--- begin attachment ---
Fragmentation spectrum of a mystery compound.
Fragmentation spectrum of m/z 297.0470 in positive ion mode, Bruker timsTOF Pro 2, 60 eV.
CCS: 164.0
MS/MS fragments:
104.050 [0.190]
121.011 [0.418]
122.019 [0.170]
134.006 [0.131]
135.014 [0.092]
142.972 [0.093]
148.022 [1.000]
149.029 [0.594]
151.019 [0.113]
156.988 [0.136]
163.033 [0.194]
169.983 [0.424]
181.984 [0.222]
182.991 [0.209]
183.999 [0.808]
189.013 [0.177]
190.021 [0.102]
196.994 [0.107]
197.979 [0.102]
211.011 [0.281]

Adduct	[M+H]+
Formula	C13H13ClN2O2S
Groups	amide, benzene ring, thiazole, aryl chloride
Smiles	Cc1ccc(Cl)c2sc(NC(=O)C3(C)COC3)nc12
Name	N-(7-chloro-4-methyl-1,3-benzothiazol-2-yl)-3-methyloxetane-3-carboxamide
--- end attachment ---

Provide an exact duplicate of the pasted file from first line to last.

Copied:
Fragmentation spectrum of a mystery compound.
Fragmentation spectrum of m/z 297.0470 in positive ion mode, Bruker timsTOF Pro 2, 60 eV.
CCS: 164.0
MS/MS fragments:
104.050 [0.190]
121.011 [0.418]
122.019 [0.170]
134.006 [0.131]
135.014 [0.092]
142.972 [0.093]
148.022 [1.000]
149.029 [0.594]
151.019 [0.113]
156.988 [0.136]
163.033 [0.194]
169.983 [0.424]
181.984 [0.222]
182.991 [0.209]
183.999 [0.808]
189.013 [0.177]
190.021 [0.102]
196.994 [0.107]
197.979 [0.102]
211.011 [0.281]

Adduct	[M+H]+
Formula	C13H13ClN2O2S
Groups	amide, benzene ring, thiazole, aryl chloride
Smiles	Cc1ccc(Cl)c2sc(NC(=O)C3(C)COC3)nc12
Name	N-(7-chloro-4-methyl-1,3-benzothiazol-2-yl)-3-methyloxetane-3-carboxamide